10 Nov Swing Trading the 200 Moving Average
Unfortunately I don’t practice what I preach, possibly because trading Indices helps me get a feel for what’s going on in the markets overall.
But, based on my experience, ignoring Indices completely and just swing trading currencies with wide stops and small positions is the most profitable way for retail traders like ourselves to make money in the markets.
Currencies may appear more volatile than stock markets, but when they trend they do so uniformly, climbing up a specific moving average with runs of 300 points or more over a relatively short time.
Depending on the pair, buying at the 200 MA on the hourly or 4 hourly time frame with stops beneath the previous swing low (and vice versa for shorts) proves itself time and time again as a sure fire way to make money. Yes, sometimes the pattern fails, and you’ve also got to decide whether price is in a range or if it’s definitely trending. It does take some bottle to do, and you can see 100 profit turn into -100 very quickly with little warning, but once the trade takes off it will generally deliver.
This isn’t to say you can’t do the same thing on Indices, but most of us spend so much time watching Indices and hearing/reading market moving news that we start making subconscious opinions as to where price should be as opposed to purely relying on the chart.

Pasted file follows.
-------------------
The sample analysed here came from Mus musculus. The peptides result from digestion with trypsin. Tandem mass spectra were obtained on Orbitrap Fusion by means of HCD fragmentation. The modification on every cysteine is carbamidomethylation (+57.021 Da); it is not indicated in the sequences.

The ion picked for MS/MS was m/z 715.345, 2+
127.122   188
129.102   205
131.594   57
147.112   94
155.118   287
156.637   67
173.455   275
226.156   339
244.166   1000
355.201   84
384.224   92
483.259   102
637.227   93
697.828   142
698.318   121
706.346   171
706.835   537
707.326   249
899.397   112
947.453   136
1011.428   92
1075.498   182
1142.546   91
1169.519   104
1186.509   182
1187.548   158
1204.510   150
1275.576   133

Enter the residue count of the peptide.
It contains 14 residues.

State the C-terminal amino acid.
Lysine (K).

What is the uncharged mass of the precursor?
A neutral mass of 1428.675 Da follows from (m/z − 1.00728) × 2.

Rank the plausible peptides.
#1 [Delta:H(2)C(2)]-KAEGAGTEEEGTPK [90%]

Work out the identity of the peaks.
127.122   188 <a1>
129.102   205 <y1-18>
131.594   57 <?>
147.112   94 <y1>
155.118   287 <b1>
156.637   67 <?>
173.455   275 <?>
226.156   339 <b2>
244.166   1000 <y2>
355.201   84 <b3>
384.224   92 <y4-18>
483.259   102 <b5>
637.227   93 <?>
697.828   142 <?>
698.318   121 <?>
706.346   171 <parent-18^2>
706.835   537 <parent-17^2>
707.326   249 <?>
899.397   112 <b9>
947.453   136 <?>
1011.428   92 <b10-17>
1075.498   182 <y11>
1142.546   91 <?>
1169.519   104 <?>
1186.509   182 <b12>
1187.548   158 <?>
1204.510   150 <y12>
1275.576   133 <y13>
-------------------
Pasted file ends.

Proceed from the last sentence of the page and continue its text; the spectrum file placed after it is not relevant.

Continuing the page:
The most common MA related price pattern you’ll see in an up trending currency will normally start with a down trend with the 200 MA as resistance, followed by a bottom and a period of consolidation just beneath the 200 MA.
Eventually price will break above it. It can rally quite a long way from here, but eventually it will come down to retest the 4 hourly 200 MA. If you are confident of the trend change now would be a good time to buy, otherwise, it’s best to wait for the 2nd test of the 200 MA. The 2nd test will normally break below the 200 MA, but you want to wait for it to break back above before buying.
Here’s a few examples of the 4 hourly 200 MA in action, they are literally just random trending charts I’ve just scanned through, but I’m sure there’s better examples out there. The red circles are the buy/sell areas.
CAD:CHF – Sell the 2nd test of the 200 MA, cover or trail at divergence:
EUR:JPY – Buy the confirmed 2nd test of the 200 MA:
USD:CAD – On the way down sell the 2nd Test of the 200 MA, on the way up buy the 1st Test of the 200 MA….. If you look at the Hourly time frame you’ll see why there was no need to wait for a 2nd test:
Finally, just to avoid Hindsight, here’s a potential one that’s not quite ready yet…. To buy the next confirmed break above the 200 on MA in EUR:CAD: